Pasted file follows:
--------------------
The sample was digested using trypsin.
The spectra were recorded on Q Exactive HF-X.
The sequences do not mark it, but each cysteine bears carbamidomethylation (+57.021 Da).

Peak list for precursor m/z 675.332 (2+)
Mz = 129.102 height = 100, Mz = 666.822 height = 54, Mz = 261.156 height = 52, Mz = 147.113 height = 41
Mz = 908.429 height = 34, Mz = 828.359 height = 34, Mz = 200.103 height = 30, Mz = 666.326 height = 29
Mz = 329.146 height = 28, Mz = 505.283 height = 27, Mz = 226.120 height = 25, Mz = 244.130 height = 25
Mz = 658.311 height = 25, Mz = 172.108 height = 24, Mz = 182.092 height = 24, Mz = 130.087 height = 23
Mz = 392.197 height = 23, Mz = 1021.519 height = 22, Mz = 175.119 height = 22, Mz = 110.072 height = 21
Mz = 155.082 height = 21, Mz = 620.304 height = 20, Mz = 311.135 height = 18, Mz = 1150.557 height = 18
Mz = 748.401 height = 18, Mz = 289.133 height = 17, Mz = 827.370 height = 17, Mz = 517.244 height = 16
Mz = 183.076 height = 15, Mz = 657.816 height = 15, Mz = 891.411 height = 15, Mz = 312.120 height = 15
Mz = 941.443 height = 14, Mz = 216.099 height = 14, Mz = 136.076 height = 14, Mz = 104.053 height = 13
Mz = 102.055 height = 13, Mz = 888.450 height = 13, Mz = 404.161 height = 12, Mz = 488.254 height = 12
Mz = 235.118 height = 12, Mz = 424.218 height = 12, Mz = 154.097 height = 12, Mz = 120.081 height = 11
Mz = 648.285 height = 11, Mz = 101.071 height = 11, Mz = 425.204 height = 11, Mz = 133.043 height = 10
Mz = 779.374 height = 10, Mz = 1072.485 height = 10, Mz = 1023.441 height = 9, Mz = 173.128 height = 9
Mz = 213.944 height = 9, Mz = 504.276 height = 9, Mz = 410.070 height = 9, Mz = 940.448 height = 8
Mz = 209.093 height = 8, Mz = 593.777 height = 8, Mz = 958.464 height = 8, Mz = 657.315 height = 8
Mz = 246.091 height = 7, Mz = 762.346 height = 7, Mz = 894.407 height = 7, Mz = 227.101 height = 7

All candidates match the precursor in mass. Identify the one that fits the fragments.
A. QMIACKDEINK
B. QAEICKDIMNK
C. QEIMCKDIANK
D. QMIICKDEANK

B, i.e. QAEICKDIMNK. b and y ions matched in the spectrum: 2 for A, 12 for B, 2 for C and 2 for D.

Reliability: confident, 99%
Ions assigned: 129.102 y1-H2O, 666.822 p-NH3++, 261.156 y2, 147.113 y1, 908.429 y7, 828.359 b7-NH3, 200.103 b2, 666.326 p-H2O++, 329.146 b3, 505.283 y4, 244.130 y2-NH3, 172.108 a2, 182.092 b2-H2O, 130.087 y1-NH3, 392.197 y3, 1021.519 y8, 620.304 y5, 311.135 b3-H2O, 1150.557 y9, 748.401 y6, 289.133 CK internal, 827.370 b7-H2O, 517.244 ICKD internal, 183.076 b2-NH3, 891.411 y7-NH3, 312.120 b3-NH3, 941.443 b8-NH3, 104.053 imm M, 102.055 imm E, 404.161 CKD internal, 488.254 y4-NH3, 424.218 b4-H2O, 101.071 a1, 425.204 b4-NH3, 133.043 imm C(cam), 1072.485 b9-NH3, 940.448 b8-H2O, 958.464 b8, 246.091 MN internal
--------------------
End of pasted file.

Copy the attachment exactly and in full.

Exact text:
The sample was digested using trypsin.
The spectra were recorded on Q Exactive HF-X.
The sequences do not mark it, but each cysteine bears carbamidomethylation (+57.021 Da).

Peak list for precursor m/z 675.332 (2+)
Mz = 129.102 height = 100, Mz = 666.822 height = 54, Mz = 261.156 height = 52, Mz = 147.113 height = 41
Mz = 908.429 height = 34, Mz = 828.359 height = 34, Mz = 200.103 height = 30, Mz = 666.326 height = 29
Mz = 329.146 height = 28, Mz = 505.283 height = 27, Mz = 226.120 height = 25, Mz = 244.130 height = 25
Mz = 658.311 height = 25, Mz = 172.108 height = 24, Mz = 182.092 height = 24, Mz = 130.087 height = 23
Mz = 392.197 height = 23, Mz = 1021.519 height = 22, Mz = 175.119 height = 22, Mz = 110.072 height = 21
Mz = 155.082 height = 21, Mz = 620.304 height = 20, Mz = 311.135 height = 18, Mz = 1150.557 height = 18
Mz = 748.401 height = 18, Mz = 289.133 height = 17, Mz = 827.370 height = 17, Mz = 517.244 height = 16
Mz = 183.076 height = 15, Mz = 657.816 height = 15, Mz = 891.411 height = 15, Mz = 312.120 height = 15
Mz = 941.443 height = 14, Mz = 216.099 height = 14, Mz = 136.076 height = 14, Mz = 104.053 height = 13
Mz = 102.055 height = 13, Mz = 888.450 height = 13, Mz = 404.161 height = 12, Mz = 488.254 height = 12
Mz = 235.118 height = 12, Mz = 424.218 height = 12, Mz = 154.097 height = 12, Mz = 120.081 height = 11
Mz = 648.285 height = 11, Mz = 101.071 height = 11, Mz = 425.204 height = 11, Mz = 133.043 height = 10
Mz = 779.374 height = 10, Mz = 1072.485 height = 10, Mz = 1023.441 height = 9, Mz = 173.128 height = 9
Mz = 213.944 height = 9, Mz = 504.276 height = 9, Mz = 410.070 height = 9, Mz = 940.448 height = 8
Mz = 209.093 height = 8, Mz = 593.777 height = 8, Mz = 958.464 height = 8, Mz = 657.315 height = 8
Mz = 246.091 height = 7, Mz = 762.346 height = 7, Mz = 894.407 height = 7, Mz = 227.101 height = 7

All candidates match the precursor in mass. Identify the one that fits the fragments.
A. QMIACKDEINK
B. QAEICKDIMNK
C. QEIMCKDIANK
D. QMIICKDEANK

B, i.e. QAEICKDIMNK. b and y ions matched in the spectrum: 2 for A, 12 for B, 2 for C and 2 for D.

Reliability: confident, 99%
Ions assigned: 129.102 y1-H2O, 666.822 p-NH3++, 261.156 y2, 147.113 y1, 908.429 y7, 828.359 b7-NH3, 200.103 b2, 666.326 p-H2O++, 329.146 b3, 505.283 y4, 244.130 y2-NH3, 172.108 a2, 182.092 b2-H2O, 130.087 y1-NH3, 392.197 y3, 1021.519 y8, 620.304 y5, 311.135 b3-H2O, 1150.557 y9, 748.401 y6, 289.133 CK internal, 827.370 b7-H2O, 517.244 ICKD internal, 183.076 b2-NH3, 891.411 y7-NH3, 312.120 b3-NH3, 941.443 b8-NH3, 104.053 imm M, 102.055 imm E, 404.161 CKD internal, 488.254 y4-NH3, 424.218 b4-H2O, 101.071 a1, 425.204 b4-NH3, 133.043 imm C(cam), 1072.485 b9-NH3, 940.448 b8-H2O, 958.464 b8, 246.091 MN internal